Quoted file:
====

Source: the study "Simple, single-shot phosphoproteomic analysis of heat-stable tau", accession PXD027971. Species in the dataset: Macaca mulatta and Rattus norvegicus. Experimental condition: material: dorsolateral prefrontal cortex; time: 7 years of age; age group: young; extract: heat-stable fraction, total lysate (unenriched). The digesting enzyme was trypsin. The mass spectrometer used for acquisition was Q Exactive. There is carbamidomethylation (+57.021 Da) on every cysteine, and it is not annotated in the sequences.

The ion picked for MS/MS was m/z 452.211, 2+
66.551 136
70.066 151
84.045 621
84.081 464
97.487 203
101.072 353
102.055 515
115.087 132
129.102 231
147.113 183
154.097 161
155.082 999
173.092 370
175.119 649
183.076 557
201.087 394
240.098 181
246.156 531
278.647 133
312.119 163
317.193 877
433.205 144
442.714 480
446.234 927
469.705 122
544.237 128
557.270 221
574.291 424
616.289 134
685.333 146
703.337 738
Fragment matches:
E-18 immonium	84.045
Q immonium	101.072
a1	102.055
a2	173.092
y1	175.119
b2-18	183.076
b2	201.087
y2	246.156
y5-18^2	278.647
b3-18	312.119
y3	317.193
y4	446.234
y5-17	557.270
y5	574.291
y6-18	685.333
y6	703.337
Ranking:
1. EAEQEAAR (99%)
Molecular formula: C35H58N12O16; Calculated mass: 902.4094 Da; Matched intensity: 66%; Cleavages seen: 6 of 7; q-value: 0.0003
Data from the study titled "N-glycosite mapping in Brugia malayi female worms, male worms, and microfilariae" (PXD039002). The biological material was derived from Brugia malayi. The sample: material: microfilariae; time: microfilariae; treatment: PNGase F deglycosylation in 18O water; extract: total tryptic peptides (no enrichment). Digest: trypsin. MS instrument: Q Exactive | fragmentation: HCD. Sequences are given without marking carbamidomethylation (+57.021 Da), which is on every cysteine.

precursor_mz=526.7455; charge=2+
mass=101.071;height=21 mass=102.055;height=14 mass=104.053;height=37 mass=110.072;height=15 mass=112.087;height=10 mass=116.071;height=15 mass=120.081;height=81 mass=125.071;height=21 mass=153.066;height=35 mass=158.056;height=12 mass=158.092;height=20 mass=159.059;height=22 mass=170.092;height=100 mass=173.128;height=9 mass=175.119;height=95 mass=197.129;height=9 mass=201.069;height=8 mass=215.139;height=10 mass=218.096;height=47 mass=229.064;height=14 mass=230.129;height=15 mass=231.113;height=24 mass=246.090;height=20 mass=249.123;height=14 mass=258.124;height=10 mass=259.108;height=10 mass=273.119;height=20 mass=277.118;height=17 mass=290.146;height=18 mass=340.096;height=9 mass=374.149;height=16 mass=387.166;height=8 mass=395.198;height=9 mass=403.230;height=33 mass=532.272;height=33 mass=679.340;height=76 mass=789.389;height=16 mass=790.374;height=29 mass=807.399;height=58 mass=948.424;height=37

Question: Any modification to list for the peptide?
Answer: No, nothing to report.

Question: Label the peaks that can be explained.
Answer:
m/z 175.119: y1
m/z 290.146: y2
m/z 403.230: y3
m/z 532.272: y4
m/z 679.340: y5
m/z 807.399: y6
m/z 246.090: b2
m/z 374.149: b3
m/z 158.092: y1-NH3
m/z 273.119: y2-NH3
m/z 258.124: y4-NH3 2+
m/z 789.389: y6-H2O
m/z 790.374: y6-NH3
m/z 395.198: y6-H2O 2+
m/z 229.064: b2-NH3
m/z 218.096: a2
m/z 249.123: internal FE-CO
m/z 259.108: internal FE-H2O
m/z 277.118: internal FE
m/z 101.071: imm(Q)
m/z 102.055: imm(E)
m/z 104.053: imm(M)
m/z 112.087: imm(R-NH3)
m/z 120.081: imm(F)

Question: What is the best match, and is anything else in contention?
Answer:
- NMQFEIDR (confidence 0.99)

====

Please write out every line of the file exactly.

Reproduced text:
Source: the study "Simple, single-shot phosphoproteomic analysis of heat-stable tau", accession PXD027971. Species in the dataset: Macaca mulatta and Rattus norvegicus. Experimental condition: material: dorsolateral prefrontal cortex; time: 7 years of age; age group: young; extract: heat-stable fraction, total lysate (unenriched). The digesting enzyme was trypsin. The mass spectrometer used for acquisition was Q Exactive. There is carbamidomethylation (+57.021 Da) on every cysteine, and it is not annotated in the sequences.

The ion picked for MS/MS was m/z 452.211, 2+
66.551 136
70.066 151
84.045 621
84.081 464
97.487 203
101.072 353
102.055 515
115.087 132
129.102 231
147.113 183
154.097 161
155.082 999
173.092 370
175.119 649
183.076 557
201.087 394
240.098 181
246.156 531
278.647 133
312.119 163
317.193 877
433.205 144
442.714 480
446.234 927
469.705 122
544.237 128
557.270 221
574.291 424
616.289 134
685.333 146
703.337 738
Fragment matches:
E-18 immonium	84.045
Q immonium	101.072
a1	102.055
a2	173.092
y1	175.119
b2-18	183.076
b2	201.087
y2	246.156
y5-18^2	278.647
b3-18	312.119
y3	317.193
y4	446.234
y5-17	557.270
y5	574.291
y6-18	685.333
y6	703.337
Ranking:
1. EAEQEAAR (99%)
Molecular formula: C35H58N12O16; Calculated mass: 902.4094 Da; Matched intensity: 66%; Cleavages seen: 6 of 7; q-value: 0.0003
Data from the study titled "N-glycosite mapping in Brugia malayi female worms, male worms, and microfilariae" (PXD039002). The biological material was derived from Brugia malayi. The sample: material: microfilariae; time: microfilariae; treatment: PNGase F deglycosylation in 18O water; extract: total tryptic peptides (no enrichment). Digest: trypsin. MS instrument: Q Exactive | fragmentation: HCD. Sequences are given without marking carbamidomethylation (+57.021 Da), which is on every cysteine.

precursor_mz=526.7455; charge=2+
mass=101.071;height=21 mass=102.055;height=14 mass=104.053;height=37 mass=110.072;height=15 mass=112.087;height=10 mass=116.071;height=15 mass=120.081;height=81 mass=125.071;height=21 mass=153.066;height=35 mass=158.056;height=12 mass=158.092;height=20 mass=159.059;height=22 mass=170.092;height=100 mass=173.128;height=9 mass=175.119;height=95 mass=197.129;height=9 mass=201.069;height=8 mass=215.139;height=10 mass=218.096;height=47 mass=229.064;height=14 mass=230.129;height=15 mass=231.113;height=24 mass=246.090;height=20 mass=249.123;height=14 mass=258.124;height=10 mass=259.108;height=10 mass=273.119;height=20 mass=277.118;height=17 mass=290.146;height=18 mass=340.096;height=9 mass=374.149;height=16 mass=387.166;height=8 mass=395.198;height=9 mass=403.230;height=33 mass=532.272;height=33 mass=679.340;height=76 mass=789.389;height=16 mass=790.374;height=29 mass=807.399;height=58 mass=948.424;height=37

Question: Any modification to list for the peptide?
Answer: No, nothing to report.

Question: Label the peaks that can be explained.
Answer:
m/z 175.119: y1
m/z 290.146: y2
m/z 403.230: y3
m/z 532.272: y4
m/z 679.340: y5
m/z 807.399: y6
m/z 246.090: b2
m/z 374.149: b3
m/z 158.092: y1-NH3
m/z 273.119: y2-NH3
m/z 258.124: y4-NH3 2+
m/z 789.389: y6-H2O
m/z 790.374: y6-NH3
m/z 395.198: y6-H2O 2+
m/z 229.064: b2-NH3
m/z 218.096: a2
m/z 249.123: internal FE-CO
m/z 259.108: internal FE-H2O
m/z 277.118: internal FE
m/z 101.071: imm(Q)
m/z 102.055: imm(E)
m/z 104.053: imm(M)
m/z 112.087: imm(R-NH3)
m/z 120.081: imm(F)

Question: What is the best match, and is anything else in contention?
Answer:
- NMQFEIDR (confidence 0.99)